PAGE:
Thursday, April 24, 2008

Race Report: Leona Divide 50 miler

It had been 62 days since Tanya and I had run a race, so we were excited to get back on the trail. Running Leona Divide 2 years ago, I understood the challenge to be faced today. The course is very challenging with 9000 ft of elevation gain and loss. I remember trail conditions being good, but with climbs and the descents that are butt kickers.

I started the race with 3 goals.

1) Finish

2) Finish under 12 hours

3) No injuries or make my knee any worse

At 6am the clang of the saw blade started the field of runners off; a tradition at Leona Divide. The first 3 miles are climbing, this allowed Tanya and I see and talk to friends we hadn't seen in a while. Being a slow starter the early climb allowed me to walk a bit and warm my legs for the faster pace I would hopefully be able to maintain later in the run. The temperature was cool so I wore Moben sleeves, which work great. We walked and ran the early miles with our friend Kirk Fortini. After a restroom break I was separated from them and would not run with Tanya again until the turn around point.

As I reached the few flat sections of this 3 mile climb I was able to jog a bit. My legs felt really good. I kept saying to myself "today is going to be a good day". I caught Jen Griste and we chatted for a while. I had met Jen at the RR100. I then pushed ahead and ran into the EverReady Bunny's Jill Childers and Carmela Layson We chatted and ran together for a few miles. My body was settling as we pushed forward at a comfortable pace. Another goals was to cover five miles per hour; that is, for as long as I could. We spilt at the second aid station(13.4 miles) . Because I wore a Wasp pack (Ultimate direction) I was able to cruise through the early aid stations.

After this aid station the PCT (Pacific Crest Trail) begins, the trail narrowed to single track and I was in my element. Running single track is probably what I enjoy most about trail running, man it makes me feel free and strong. I fell into a nice pace behind a group of 4 other runners, being tempted to pass I didn't. Instead I fell into their rhythm and conserved, plus the pace was moving at a 9:30 per mile clip. I was really feeling strong and that pace was good, plus I didn't want to use everything up.

By the next aid station that group had broken up. As I entered the 4th aid station(mile 24.5) I heard the voice of an angel call my name. I turned and it was Tanya, she had caught me. Then she handed me my Philadelphia Eagles hat, it had fallen off the back of my pack. She is always picking up after me (LOL). I gave her a kiss and a hug, but I was in the zone so I took off again. This was a long down hill section, with my knee feeling exceptionally well I pushed the pace a little. This was and an out and back section so I would have to climb back up this section.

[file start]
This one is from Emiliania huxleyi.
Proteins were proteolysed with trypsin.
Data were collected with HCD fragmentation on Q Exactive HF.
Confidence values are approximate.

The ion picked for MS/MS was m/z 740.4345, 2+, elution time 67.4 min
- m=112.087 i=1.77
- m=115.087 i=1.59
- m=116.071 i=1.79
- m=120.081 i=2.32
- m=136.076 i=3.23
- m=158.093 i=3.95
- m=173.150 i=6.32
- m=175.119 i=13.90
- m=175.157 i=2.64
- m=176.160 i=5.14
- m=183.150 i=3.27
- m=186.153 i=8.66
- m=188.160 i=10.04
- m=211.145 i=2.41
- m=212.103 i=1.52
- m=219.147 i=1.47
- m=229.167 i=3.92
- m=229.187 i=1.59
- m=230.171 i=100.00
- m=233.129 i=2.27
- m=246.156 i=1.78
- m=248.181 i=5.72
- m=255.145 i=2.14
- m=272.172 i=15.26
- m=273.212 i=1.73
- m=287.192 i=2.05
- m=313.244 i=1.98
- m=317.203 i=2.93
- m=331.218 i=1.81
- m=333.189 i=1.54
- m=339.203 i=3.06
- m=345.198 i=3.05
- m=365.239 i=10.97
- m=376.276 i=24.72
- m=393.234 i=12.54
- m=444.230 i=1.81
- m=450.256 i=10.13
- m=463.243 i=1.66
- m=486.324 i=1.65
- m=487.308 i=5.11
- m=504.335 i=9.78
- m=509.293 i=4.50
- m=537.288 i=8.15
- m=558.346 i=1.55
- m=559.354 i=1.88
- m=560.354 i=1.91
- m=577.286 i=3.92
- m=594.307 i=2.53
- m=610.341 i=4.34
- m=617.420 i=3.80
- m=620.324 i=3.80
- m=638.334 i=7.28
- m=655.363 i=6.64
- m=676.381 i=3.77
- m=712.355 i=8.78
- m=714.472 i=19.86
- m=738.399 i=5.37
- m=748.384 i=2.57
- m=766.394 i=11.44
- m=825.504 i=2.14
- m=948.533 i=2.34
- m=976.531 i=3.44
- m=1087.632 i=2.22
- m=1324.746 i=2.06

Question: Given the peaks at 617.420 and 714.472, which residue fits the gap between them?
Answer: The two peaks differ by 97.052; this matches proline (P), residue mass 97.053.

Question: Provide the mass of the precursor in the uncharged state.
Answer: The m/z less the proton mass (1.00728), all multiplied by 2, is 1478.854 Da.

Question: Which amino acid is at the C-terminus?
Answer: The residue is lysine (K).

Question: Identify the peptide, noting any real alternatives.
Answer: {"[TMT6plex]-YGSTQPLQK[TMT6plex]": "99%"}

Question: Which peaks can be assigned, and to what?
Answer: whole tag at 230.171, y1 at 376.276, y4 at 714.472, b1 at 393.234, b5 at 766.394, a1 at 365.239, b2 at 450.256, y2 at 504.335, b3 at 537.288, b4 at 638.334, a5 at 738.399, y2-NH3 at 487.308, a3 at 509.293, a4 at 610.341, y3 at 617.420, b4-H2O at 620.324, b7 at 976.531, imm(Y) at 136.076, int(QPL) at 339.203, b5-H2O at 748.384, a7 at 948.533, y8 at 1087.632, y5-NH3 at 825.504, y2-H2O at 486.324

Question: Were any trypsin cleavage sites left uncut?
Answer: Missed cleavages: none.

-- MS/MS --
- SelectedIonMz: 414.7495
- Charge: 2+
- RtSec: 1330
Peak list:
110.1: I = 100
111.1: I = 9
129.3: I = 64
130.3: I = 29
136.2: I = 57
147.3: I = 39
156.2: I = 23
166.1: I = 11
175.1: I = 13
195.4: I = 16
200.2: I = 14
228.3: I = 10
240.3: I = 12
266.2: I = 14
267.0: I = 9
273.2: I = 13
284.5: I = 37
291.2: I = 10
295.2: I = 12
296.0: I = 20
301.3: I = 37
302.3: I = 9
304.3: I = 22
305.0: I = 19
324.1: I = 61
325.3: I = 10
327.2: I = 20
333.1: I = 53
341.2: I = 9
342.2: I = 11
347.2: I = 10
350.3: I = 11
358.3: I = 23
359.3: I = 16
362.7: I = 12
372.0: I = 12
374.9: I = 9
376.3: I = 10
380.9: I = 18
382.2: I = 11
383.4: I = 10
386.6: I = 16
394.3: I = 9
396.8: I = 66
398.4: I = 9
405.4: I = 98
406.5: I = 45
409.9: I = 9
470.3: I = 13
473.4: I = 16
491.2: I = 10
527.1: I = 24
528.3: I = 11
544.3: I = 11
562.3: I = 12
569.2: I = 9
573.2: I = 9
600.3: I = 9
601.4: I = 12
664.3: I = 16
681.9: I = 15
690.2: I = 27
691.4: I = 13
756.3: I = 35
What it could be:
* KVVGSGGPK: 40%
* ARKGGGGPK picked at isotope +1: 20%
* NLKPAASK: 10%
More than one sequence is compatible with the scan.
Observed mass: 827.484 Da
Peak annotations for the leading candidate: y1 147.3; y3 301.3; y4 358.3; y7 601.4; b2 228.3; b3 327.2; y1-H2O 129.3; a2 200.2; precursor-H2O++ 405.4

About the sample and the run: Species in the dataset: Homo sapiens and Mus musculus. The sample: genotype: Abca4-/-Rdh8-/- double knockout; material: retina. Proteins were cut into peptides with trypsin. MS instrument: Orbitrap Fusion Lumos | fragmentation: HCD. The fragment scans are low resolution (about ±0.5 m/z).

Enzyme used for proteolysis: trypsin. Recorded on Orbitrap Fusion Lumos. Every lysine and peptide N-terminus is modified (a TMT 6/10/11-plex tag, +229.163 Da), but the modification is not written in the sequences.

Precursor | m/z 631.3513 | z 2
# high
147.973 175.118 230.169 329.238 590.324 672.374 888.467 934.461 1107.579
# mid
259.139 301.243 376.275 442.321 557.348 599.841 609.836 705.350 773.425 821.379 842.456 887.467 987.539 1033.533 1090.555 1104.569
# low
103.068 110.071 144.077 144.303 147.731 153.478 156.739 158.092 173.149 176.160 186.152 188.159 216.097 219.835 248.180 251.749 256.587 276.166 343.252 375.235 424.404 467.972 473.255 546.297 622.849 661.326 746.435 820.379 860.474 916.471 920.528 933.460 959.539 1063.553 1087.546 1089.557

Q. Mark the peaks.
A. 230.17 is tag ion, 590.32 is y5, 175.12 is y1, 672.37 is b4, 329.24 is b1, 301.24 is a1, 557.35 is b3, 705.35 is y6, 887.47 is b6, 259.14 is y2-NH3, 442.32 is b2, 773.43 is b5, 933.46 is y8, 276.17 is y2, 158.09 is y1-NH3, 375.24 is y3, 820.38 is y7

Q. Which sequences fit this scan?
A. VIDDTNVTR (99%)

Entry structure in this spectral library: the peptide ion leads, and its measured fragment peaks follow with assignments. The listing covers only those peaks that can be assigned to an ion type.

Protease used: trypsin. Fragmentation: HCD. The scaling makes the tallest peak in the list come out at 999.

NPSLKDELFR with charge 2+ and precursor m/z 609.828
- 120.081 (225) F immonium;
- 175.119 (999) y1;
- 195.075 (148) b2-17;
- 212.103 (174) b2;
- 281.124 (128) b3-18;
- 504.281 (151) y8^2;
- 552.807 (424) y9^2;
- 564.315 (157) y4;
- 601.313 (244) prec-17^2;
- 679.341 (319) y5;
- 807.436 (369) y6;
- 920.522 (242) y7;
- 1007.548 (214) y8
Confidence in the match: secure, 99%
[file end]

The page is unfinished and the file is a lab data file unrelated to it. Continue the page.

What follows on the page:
Cruised into the 5th aid station (mile 28.o) drank 2 cups of coke, quickly filled my hydration bladder, and grabbed a bag of shot bloks. While leaving the aid station Deb Clem and Little Jet gave me a high five. Little Jet made me smile and I was off again, there was a long hard climb ahead of me. After crossing the road and starting up the trail, Jorge Pacheco came cruising towards me. We exchanged words and I refocused. While climbing the hill I saw a few runners ahead of me and my chase instinct kicked in.

The sun was out at this time but temperatures remained cool. A few times during this climb I felt my heart rate and breathing increase to much; I was pushing beyond my zone so I slowed a bit. I can say with confidence that I am becoming a much stronger hill climber.

Finally the top and aid station #6 (mile 32) which meant only 3.6 miles to the turn around. Then it would be time to bring it on home baby! While at the station Tanya came cruising in, she looked great, but she said she still wasn't feeling great. Again we hugged and I walked out knowing she would be alright.

By this time more and more runners were coming back from the out and back section. Seeing them gave me encouragement. But I have to say this was the toughest section of the day for me. The trail was narrow and with the other runners sharing the single track I had to step aside many times to allow them to pass as they came towards me. I walked a lot due to many turns and short climbs in this section.

Finally, it felt so good to make it to the turn around point, Tanya came in just a few minutes behind me. I filled my hydration bladder, joked with Dennis and took a picture with Tanya. We started out together, but she still wasn't herself so I pushed on knowing she would come around and most likely dust me on the last long climb. Running away from that station I felt a fresh breath of air. Glancing at my watch, I had fallen off my goal of 5 miles per hour; but I was sure I was going to break 12 hours possibly even 11 hours. I don't wear an iPod so I started singing to myself and aloud "Get up Stand up". Bob Marley is my favorite musical artist. I only stopped at the next aid station for 2 cups of coke and then headed downhill (4 miles) to Aid station #9.